Visiting Costa Rica without seeing Tortuguero would mean leaving out one of the top places in the country.
The name of the place is a direct reference to the turtles nesting in the area in July and August, when the area is at its best and when everything is fully booked.
Nevertheless, it is an interesting place to visit in other seasons too, because of its culture and its nature and wildlife. Yet, as Costa Rica is one of the welthiest (and most expensive) countries in Latin America, the costs of visiting the region and taking part to the organised tours may be a deterrent to many travellers on a budget. With a few, simple rules, you may be able to enjoy Tortuguero without spending a fortune.
Here is a list of what you should and should not do:
Do go in July or August if you want to see the turtles.
Do travel by public transportation: the village is completely isolated and can only be reached by boat, via Cariari (the most common way) or Moin (less common and more expensive, the scenery is beautiful). There are regular buses connecting San Jose Gran Terminal de Caribe and Cariari. The trip takes about 3 hours. Once in Cariari, you can get a Clic Clic or Coopetraca bus to the dock, and then a boat (total cost around 5$).
Do travel during the day: the boat trip to reach the village is possibly the best (and cheapest) attraction. Lush nature, crocodiles, sloths, monkeys, various species of birds. Keep your eyes open and camera ready, because this is your “free” visit to the National Park and chances are you will get to see more animals here than on any of the Tortuguero tours.
Do withdraw cash before getting to Tortuguero: there are no cars and no banks, and few places accept credit cards.
Do appreciate the simplicity of the village: one main dirt road; the side streets all connect to the beach.
Do enjoy the artesania shops.
Do be prepared for the weather: this is the rain forest. It rains all year round.
Do encounter the locals: the 2000 inhabitants are mostly of Jamaican descent, speaking a funny variety of Creole English mixed with Spanish lovely to listen to. They are very friendly and relaxed (too relaxed at times), but keep in mind that this is a tourist destination, the village lives off tourism, so there is a lot of competition among local businesses.
Do go the information centre: once in Tortuguero, it is right on the dock. Here you can ask for organised tours of the park.
Do keep in mind that there are many agencies in the village that attract tourists by offering “free” information. This is just a way to attract paying customers.
Do be aware that, should you opt for a guided tour, there are day or night ones, cayak or boat tours. For extra adventure, there are canopy tours (zip lines). Should you opt for a walking tour with a guide, this will cost 20$ per person, including the entrance fee. A good guide can point out animals and plants, but you won’t necessarily get to see all (or any!). Some animals are night creatures – the jaguar, of which the guide can point footprints, has been spotted 4 times in the last few years - or the various species of frogs that live in the park (which by the way can also be spotted in the village).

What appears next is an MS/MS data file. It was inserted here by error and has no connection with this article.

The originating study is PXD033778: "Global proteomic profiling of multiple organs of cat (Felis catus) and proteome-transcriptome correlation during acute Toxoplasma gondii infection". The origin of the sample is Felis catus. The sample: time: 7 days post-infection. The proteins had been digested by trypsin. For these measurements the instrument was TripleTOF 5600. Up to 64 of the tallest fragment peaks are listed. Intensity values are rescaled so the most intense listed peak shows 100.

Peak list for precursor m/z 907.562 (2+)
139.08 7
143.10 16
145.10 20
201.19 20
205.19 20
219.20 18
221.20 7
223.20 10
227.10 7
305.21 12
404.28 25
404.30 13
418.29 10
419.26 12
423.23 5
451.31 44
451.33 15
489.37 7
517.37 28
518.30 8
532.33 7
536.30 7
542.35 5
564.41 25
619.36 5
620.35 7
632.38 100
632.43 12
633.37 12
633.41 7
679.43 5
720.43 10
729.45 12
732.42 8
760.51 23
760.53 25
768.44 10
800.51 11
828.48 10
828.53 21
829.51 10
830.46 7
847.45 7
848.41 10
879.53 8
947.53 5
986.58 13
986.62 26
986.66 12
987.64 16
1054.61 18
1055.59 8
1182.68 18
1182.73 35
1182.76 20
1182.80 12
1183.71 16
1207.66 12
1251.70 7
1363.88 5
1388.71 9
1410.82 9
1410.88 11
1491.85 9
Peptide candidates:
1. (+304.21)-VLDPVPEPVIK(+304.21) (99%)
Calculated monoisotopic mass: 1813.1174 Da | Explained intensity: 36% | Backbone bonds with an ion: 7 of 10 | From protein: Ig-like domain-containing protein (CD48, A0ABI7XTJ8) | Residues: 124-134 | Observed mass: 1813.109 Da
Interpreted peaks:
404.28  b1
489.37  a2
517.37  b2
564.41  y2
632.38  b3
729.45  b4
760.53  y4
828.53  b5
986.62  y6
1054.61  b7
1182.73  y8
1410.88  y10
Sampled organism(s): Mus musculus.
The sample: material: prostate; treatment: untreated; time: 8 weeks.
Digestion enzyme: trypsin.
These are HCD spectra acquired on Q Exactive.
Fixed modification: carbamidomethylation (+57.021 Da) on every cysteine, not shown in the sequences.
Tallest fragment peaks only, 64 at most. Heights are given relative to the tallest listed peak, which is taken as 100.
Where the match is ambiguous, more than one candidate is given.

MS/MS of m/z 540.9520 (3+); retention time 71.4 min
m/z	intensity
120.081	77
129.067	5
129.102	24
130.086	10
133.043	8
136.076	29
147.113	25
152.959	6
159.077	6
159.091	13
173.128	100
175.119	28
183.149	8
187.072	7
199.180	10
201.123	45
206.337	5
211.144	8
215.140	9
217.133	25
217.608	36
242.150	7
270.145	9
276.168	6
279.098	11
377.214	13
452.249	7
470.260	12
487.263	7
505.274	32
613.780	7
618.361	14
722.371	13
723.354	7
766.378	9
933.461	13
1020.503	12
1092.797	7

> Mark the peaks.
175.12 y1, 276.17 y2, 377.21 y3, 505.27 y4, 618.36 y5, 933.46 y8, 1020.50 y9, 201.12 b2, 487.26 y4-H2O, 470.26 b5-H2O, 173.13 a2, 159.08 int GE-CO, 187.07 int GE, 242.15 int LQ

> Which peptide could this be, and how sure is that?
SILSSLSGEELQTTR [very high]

Do realise that sloths and monkeys live high up in the trees and with that thick vegetation they are hard to spot. Snakes on the other hand hide well and sometimes not even guides can recognise them.
Do remember that the park can be seen independently, without a guide but just paying the entrance fee (10$): the best and even the most reasonable option if you are traveling to Costa Rica on a budget.
Do make sure to rent rain boots, as the paths are extremely muddy and they will protect you should you have an unfortunate encounter with a snake.
Do carry insect repellent or mosquitoes will feast on you.
Do go for a walk at the beach: it can be pleasant to cool off in the evening. Keep in mind that swimming is not recommened due to the presence of sharks and strong currents.
Do not make hostels reservations: the village offers many options, for almost any budget. The average price for a double room with a private bathroom is 15$ per person, but if you take your time to walk around you will be able to find something for 9$ per person.
Do not eat at trendy restaurants: they are expensive (20$ for a pizza). Instead, eat at the sodas: they are basic eateries that tend to close earlier than most restaurants.
Do not miss local specialties such as seafood and the local version of “gallo pinto” – rice and beans – a national staple and accompaniment to any meal, here made with coconut milk/oil.
Do not forget to try some freshly made juice and fruits which are abundant and delicious in the area.
Travel tip shared by Claudia Tavani